the cloudy masses you no longer identified with.
You expelled one foamy batch after another, the latest
one indistinguishable from the last, able to afford
such reckless gravidity without pause. Then you sculled
at the edge of them as well, keeping one idle eye prying
on the wretched prospects which rarely shattering
into reality. Those fluky oddballs emerged lacking luster,
dusky-grey blobs that waggled unremittingly. You objected
to this, their slack build, primitive tail, poorly developed
gills. The armless, the tailless, the tongue-less state
embarrassed you. You resented their inability to scream
out as the heron swallowed a dozen flanking siblings,
the ones hiding at the underbelly of floating grasses.
You were privy to the way those bodies grew
tapered with time. Those few enduring creatures
who’d begun to feed off the yolk of their own insides.
It was like watching a thing give birth to itself,
a gradual overture towards beauty as nature’s formula
took hold, evoking balanced ratios of proportion within
each body of the static lagoon. The lucky ones,
still appear like unpredictable neighbors, planting
themselves at the water’s edge. These few will prove
fruitful; matching the pitchforked precision
with which you harpoon damselflies. Every cold-blooded
bullfrog on that fringe will swell with pride, each upturned
snout aimed at the heavens, much obliged at a chance to savor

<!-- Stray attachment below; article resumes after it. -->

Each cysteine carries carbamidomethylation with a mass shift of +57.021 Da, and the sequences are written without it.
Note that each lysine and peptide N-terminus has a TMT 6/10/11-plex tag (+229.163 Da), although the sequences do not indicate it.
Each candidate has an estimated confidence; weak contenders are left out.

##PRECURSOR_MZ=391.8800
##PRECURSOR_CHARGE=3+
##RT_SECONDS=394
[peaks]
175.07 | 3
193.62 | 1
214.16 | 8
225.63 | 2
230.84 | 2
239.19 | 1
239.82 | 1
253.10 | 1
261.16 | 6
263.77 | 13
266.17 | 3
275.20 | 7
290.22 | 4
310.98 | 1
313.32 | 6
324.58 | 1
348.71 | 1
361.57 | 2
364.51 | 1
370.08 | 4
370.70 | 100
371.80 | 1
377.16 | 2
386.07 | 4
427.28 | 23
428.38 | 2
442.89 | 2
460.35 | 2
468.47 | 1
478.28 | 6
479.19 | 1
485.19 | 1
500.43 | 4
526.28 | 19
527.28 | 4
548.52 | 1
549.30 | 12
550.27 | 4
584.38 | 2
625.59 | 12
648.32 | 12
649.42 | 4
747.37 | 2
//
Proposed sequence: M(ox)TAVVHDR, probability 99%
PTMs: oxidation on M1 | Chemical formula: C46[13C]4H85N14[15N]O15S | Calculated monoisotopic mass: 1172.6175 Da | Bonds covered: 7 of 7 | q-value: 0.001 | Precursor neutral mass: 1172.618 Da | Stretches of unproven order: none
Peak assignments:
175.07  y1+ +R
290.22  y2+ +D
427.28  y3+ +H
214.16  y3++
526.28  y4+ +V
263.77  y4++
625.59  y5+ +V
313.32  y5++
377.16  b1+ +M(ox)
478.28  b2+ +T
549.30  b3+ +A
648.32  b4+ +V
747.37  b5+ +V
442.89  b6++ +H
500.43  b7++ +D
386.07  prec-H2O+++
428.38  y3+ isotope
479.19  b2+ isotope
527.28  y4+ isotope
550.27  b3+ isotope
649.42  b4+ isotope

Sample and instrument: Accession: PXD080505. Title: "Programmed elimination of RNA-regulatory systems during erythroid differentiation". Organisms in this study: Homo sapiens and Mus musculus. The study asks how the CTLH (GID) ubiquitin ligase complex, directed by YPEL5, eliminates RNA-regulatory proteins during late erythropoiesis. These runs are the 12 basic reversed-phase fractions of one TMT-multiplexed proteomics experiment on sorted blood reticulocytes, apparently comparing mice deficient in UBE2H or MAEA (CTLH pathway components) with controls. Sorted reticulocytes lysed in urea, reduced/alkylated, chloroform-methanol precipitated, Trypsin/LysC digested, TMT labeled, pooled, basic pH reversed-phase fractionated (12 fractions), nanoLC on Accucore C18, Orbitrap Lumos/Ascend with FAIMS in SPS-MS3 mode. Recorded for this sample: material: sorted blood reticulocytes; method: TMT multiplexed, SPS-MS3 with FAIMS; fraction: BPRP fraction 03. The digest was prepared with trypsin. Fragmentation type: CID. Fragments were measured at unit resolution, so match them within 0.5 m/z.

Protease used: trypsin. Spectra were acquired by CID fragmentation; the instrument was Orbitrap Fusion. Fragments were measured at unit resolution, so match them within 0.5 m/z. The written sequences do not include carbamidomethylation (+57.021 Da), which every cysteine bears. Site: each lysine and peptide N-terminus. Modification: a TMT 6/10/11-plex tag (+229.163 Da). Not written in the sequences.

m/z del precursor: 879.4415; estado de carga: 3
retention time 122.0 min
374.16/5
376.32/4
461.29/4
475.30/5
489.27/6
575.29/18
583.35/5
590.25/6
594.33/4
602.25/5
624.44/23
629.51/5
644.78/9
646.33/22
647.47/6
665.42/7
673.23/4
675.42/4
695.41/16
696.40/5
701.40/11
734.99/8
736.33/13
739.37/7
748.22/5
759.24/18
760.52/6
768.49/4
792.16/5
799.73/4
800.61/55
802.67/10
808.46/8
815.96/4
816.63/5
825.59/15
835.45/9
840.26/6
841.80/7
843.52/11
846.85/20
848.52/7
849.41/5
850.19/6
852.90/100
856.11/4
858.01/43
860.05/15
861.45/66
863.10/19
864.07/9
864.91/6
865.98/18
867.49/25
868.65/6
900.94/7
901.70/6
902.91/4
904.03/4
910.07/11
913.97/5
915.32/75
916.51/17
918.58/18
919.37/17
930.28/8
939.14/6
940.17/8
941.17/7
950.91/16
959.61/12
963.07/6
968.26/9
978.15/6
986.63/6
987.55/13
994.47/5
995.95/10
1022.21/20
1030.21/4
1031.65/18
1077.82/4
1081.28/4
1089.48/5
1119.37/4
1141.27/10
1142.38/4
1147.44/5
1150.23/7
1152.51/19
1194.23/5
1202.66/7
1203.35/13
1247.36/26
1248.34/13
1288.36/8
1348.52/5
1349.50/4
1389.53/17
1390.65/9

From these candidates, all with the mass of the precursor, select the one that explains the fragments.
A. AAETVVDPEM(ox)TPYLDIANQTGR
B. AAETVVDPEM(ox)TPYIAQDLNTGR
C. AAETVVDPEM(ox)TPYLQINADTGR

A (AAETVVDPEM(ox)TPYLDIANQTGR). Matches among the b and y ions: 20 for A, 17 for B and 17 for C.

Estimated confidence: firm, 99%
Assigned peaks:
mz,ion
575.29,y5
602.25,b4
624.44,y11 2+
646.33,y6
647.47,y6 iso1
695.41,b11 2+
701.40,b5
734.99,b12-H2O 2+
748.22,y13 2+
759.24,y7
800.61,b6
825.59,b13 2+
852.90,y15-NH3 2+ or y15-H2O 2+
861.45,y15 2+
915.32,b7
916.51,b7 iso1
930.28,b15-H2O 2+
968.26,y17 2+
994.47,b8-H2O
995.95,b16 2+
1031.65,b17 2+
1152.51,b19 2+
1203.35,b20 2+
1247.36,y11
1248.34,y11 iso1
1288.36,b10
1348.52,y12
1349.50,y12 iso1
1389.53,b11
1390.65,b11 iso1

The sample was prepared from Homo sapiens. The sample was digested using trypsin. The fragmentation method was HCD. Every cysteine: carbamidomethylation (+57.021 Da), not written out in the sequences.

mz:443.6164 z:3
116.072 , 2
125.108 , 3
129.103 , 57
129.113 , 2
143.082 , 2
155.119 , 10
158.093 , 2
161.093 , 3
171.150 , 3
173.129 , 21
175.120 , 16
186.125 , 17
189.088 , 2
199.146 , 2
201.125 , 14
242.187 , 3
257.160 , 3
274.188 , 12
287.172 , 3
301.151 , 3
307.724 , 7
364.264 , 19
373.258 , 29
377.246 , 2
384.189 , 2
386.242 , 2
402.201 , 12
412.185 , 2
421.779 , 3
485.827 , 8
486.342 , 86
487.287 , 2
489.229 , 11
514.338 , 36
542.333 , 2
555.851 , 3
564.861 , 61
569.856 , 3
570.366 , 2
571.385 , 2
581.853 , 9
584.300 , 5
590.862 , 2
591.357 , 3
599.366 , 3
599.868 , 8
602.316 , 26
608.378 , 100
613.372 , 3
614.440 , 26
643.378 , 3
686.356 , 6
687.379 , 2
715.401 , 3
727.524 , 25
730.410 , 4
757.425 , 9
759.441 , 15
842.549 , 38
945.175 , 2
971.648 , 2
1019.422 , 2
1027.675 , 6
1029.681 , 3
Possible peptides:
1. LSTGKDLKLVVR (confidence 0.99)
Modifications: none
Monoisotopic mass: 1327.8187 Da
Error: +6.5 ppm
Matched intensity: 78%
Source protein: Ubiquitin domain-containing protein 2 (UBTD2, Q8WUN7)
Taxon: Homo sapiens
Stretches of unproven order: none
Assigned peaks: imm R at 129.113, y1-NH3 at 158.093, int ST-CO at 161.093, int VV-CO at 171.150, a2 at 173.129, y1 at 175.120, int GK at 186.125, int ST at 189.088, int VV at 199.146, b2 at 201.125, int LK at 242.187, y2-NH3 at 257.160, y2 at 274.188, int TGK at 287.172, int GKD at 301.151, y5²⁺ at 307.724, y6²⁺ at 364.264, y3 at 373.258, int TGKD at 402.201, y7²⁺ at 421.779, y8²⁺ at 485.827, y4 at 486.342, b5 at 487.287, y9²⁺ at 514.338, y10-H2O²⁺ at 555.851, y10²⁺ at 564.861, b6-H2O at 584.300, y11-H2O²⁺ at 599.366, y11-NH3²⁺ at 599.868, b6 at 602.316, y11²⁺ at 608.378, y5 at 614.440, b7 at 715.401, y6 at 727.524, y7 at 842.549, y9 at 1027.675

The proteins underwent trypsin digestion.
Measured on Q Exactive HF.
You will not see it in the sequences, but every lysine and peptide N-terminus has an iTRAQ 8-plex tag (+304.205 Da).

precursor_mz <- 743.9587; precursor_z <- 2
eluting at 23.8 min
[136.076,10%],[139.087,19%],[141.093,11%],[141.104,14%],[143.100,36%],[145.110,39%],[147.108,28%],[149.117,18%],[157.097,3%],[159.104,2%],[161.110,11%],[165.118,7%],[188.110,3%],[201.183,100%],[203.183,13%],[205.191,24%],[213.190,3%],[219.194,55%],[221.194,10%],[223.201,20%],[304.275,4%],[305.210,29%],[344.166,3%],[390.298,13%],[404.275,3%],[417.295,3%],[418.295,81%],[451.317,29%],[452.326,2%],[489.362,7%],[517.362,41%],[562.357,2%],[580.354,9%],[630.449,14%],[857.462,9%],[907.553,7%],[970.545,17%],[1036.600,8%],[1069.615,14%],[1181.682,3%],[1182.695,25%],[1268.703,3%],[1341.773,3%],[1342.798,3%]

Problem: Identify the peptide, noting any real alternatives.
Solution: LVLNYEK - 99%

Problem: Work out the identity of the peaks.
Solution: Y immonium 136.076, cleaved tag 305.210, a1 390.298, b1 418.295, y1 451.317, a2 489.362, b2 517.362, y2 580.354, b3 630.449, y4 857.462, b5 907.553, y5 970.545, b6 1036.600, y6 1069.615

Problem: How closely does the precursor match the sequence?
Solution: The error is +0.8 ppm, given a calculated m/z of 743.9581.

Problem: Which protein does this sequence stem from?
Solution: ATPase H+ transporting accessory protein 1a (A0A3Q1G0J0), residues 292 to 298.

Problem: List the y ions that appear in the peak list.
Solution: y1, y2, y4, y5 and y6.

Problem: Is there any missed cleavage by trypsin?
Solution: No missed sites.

this resonance; the croaking of each doomed creature
which has begun to huff and puff, relishing in the guttural
calls of copulation, esteemed by the impossibility
of existence, that all the self-worth they’ve gulped down,
comes up at once, as they deem their own death rattle
as the only miracle, worth crooning lullabies over.
Ode to the Harvestmen
Flies are resilient, appearing when they sense the peaches
going ripe, growing yeast. You, a microbe, eating the fruit,
and spitting up alcohol. This was how I envisioned you,
stepfather, appearing past bedtime, rolling in like larvae,
smelling like maggots wriggling in their own frothy rot,
stinking like a sour mop in the corner of my room.
You’d hatch at twilight, ruby eyes glowing, cherry snout
rooting in the kitchen, seeking fermentation, bee to honey.
I gathered daddy longlegs in the mudroom, clutched
each one in my hands, amassing my own secret army
of arachnids, housed beneath wine glasses, trying to fatten them
with slugs, caterpillars. They drew in all six limbs through
gnashed jaws, washing before every meal, and soon molted,
splitting open, one by one, taking twenty minutes to drag
their springy legs from old casings. emerging hungry.
I put those transformed troops in a bucket, watched
the way they gathered, linked limbs together. Small,
velvety-red clover mites clung to some. This is how
I envisioned my mother, the way she hung on too tightly.
Stepfather, I wanted to rip your parts off like a stepchild
tearing the wings off a pest then watching them scamper,
flightless on a windowsill, dropping you, wingless
into the teeming pail of predators, mumbling
“Goodnight. Sleep tight. Don’t let the bed bugs bite.”
Teisha Twomey is currently working on her MFA in Poetry at Lesley University in Cambridge, MA and interns at Wilderness House Press. Teisha’s work has appeared in Ibbetson Street , Fried Chicken and Coffee, The Santa Fe Literary Review, Metazen, Poetica and she recently was selected for publication for the upcoming "Wasn't That Special?" Anthology.